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Germany – (C1) Supervising the watchdog ‘control of the controllers’

Score in short:

There is a quite high degree of media monitoring by media journalism, professional journalistic journals and to a growing extent by blogs, although there is no permanent public debate about the role of media as watchdogs.

Score in detail:

Besides extensive monitoring of the media in academic research projects, there are several instruments to control media performance. First, there is the regular coverage of media and journalism in specific sections of every national quality daily newspaper. Second, the regional public television NDR hosts a weekly media magazine called ZAPP. The latest but still well-established development includes media observers in specialised Internet blogs. There are several blogs that comment on just one newspaper, like Bild-Blog and; others report on media issues in general, such as or Stefan Niggemeier-Blog. The DJV, the biggest German journalists’ union, also maintains a blog with a specific focus on freedom of the press. One can assume that the reach of media blogs is quite low, as well as that of professional journalistic journals like Journalist and Message.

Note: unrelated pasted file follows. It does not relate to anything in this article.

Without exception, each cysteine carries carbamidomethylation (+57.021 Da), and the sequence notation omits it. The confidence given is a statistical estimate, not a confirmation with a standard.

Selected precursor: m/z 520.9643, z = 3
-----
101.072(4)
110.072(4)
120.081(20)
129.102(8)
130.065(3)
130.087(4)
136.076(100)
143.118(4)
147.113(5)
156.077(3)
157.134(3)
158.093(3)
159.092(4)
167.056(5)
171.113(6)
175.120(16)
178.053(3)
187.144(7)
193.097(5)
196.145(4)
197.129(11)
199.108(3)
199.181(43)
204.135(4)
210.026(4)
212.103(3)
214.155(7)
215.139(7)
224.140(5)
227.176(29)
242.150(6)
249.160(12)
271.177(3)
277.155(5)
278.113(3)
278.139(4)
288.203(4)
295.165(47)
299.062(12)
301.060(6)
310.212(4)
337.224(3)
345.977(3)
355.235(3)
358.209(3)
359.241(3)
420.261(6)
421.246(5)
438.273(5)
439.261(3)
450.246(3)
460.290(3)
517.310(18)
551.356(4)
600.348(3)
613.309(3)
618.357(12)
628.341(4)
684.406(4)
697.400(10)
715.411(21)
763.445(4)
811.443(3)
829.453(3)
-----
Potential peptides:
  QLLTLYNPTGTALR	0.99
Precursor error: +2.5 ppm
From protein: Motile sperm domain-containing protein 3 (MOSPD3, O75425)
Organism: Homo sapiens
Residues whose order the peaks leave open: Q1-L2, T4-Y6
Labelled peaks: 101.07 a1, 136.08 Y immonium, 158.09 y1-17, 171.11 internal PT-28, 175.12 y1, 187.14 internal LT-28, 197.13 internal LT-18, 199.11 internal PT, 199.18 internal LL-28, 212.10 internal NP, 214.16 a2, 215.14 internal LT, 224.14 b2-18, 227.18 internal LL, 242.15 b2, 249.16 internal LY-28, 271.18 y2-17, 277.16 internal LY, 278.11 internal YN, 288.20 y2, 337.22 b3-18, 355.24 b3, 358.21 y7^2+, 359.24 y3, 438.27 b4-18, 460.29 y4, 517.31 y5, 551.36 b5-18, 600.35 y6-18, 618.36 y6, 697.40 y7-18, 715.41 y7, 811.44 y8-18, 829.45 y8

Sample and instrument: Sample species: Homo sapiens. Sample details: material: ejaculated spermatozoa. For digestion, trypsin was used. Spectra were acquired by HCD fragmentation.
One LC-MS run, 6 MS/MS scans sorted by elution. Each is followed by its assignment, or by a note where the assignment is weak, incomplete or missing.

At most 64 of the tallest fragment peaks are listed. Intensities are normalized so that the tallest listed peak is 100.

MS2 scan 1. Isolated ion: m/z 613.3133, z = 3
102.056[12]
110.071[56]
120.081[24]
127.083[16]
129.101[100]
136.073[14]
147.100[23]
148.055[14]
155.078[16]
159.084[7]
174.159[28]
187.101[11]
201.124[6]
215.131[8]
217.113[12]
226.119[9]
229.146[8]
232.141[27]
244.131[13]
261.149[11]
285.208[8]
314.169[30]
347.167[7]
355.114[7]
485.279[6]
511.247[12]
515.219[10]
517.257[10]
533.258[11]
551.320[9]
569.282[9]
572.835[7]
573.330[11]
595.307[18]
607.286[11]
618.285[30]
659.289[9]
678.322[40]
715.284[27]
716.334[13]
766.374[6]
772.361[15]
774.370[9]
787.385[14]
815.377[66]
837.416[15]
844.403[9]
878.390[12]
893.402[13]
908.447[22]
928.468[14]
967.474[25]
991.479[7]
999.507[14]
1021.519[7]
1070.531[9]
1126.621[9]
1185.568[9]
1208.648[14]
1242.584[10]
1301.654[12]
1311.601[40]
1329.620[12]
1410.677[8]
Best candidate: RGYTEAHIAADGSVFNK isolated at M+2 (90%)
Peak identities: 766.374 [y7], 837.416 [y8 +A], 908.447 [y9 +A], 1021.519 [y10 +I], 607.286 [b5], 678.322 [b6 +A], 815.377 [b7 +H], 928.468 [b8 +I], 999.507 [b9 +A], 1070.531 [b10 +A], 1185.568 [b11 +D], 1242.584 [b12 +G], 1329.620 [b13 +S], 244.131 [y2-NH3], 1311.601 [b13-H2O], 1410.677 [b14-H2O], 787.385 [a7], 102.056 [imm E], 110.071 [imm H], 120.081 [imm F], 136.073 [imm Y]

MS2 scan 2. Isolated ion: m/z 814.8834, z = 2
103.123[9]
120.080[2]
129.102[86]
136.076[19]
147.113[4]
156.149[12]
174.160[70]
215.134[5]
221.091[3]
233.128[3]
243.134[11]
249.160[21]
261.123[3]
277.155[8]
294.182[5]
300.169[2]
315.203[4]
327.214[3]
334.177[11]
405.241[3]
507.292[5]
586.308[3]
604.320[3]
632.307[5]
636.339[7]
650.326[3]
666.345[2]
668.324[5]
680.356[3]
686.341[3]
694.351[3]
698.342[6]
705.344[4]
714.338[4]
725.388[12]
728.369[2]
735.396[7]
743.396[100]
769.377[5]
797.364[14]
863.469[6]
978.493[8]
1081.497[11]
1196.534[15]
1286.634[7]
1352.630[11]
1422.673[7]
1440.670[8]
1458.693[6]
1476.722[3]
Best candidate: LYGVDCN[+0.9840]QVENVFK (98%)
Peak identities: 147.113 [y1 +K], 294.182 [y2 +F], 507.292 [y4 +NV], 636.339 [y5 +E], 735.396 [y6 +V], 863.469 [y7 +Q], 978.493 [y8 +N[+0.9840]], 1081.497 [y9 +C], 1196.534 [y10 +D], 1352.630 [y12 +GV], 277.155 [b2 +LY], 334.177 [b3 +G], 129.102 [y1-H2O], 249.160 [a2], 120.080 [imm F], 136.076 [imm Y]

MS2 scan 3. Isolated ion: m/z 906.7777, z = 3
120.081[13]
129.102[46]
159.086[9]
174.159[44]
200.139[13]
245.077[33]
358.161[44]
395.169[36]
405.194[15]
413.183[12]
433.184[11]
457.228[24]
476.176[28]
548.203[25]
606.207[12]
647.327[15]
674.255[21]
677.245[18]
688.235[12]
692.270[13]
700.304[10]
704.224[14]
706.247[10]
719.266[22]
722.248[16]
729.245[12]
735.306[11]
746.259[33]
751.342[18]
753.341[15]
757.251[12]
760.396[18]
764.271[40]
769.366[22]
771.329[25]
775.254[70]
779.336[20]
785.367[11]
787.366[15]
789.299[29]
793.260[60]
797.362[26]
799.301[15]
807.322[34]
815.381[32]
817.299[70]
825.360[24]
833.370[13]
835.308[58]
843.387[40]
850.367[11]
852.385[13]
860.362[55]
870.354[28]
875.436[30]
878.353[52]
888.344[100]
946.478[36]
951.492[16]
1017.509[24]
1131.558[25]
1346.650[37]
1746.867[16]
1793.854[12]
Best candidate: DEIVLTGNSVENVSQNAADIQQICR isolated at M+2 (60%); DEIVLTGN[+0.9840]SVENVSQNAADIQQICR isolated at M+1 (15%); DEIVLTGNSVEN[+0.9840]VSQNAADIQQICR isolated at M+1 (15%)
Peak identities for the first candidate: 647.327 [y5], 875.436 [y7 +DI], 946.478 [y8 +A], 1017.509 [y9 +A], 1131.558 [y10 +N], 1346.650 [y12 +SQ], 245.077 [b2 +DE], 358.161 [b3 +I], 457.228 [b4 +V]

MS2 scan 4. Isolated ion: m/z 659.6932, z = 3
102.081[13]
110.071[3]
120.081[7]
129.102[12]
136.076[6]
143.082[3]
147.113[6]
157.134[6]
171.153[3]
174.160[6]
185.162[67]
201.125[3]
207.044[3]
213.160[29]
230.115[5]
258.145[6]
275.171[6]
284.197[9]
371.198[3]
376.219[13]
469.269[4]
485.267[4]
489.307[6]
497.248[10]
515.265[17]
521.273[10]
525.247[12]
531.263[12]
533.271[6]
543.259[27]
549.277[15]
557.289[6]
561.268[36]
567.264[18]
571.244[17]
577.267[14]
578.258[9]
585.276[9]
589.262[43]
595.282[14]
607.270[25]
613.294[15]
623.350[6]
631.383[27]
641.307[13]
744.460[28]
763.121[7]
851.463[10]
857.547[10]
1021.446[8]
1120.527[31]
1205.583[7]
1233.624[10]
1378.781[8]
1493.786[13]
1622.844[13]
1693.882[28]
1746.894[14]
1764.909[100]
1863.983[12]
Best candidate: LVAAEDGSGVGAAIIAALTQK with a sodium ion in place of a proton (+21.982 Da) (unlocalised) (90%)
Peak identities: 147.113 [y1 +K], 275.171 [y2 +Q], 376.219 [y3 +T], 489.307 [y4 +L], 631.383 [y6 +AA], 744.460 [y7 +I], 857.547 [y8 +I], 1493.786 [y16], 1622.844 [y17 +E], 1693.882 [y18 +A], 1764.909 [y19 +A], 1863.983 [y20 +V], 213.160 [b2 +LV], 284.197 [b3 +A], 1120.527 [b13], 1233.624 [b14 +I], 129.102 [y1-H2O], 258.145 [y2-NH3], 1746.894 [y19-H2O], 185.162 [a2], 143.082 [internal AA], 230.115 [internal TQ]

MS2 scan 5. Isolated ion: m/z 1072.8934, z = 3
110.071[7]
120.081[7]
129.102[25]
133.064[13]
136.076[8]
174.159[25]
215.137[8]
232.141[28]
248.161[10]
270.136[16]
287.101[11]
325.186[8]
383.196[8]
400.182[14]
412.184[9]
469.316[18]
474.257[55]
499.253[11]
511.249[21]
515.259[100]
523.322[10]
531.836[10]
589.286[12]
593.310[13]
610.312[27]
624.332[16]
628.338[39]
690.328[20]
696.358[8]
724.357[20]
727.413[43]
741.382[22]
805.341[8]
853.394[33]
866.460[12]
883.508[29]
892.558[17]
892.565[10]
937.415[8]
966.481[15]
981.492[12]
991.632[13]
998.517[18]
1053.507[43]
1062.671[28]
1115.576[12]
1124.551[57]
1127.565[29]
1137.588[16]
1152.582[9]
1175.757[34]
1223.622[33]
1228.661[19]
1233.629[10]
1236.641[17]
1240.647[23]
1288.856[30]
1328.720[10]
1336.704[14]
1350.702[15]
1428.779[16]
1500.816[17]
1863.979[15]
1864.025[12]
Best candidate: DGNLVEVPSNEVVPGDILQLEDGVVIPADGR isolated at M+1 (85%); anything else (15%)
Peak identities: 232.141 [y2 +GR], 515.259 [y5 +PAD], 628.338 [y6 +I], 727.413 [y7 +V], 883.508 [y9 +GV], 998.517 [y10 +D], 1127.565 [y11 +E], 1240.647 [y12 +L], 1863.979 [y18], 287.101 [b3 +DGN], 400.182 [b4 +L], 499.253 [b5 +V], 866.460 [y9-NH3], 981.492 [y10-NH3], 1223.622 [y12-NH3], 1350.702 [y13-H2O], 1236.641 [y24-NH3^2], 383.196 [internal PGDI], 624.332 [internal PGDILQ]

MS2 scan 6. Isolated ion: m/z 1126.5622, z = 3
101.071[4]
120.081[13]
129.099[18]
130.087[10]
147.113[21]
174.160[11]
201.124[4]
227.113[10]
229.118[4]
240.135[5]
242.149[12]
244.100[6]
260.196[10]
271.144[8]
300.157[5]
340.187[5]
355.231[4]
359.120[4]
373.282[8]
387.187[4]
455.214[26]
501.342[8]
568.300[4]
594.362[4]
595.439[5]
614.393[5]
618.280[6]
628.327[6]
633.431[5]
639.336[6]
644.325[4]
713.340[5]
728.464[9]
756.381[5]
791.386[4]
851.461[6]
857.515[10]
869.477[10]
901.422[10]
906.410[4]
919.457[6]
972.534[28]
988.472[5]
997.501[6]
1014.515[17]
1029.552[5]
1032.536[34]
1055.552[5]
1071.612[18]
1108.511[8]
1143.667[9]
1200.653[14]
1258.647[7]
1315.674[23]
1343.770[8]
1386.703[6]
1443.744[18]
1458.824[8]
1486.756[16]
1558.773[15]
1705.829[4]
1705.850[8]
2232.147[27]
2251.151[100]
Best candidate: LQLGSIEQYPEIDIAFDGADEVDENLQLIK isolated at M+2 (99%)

There is also some institutionalized political control of the media. The Landesmedienanstalten, publicly funded supervising authorities, control the content of the commercial programmes in every federal state, making sure that certain standards laid down in their broadcasting licence are met. These standards include, most prominently, a minimum quota of news and cultural programmes, and threshold values for the ratio of advertising and programme content. Public broadcasting service stations are to some extent supervised by special broadcasting councils representing highly influential social groups, such as parliamentarians and church representatives, which consequently indicates a certain amount of political influence on public broadcasting.

In general, the journalists’ unions believe in the capacity of these institutionalized mechanisms of control of the controllers. For DJV, it is undoubtedly the case that the Press Council and the Landesmedienanstalten fulfil their controlling functions. However, the unions state that public discussions on media ethics and the media’s performance for democracy remain restricted to very specialized media coverage or union congresses, but do not gain much public attention.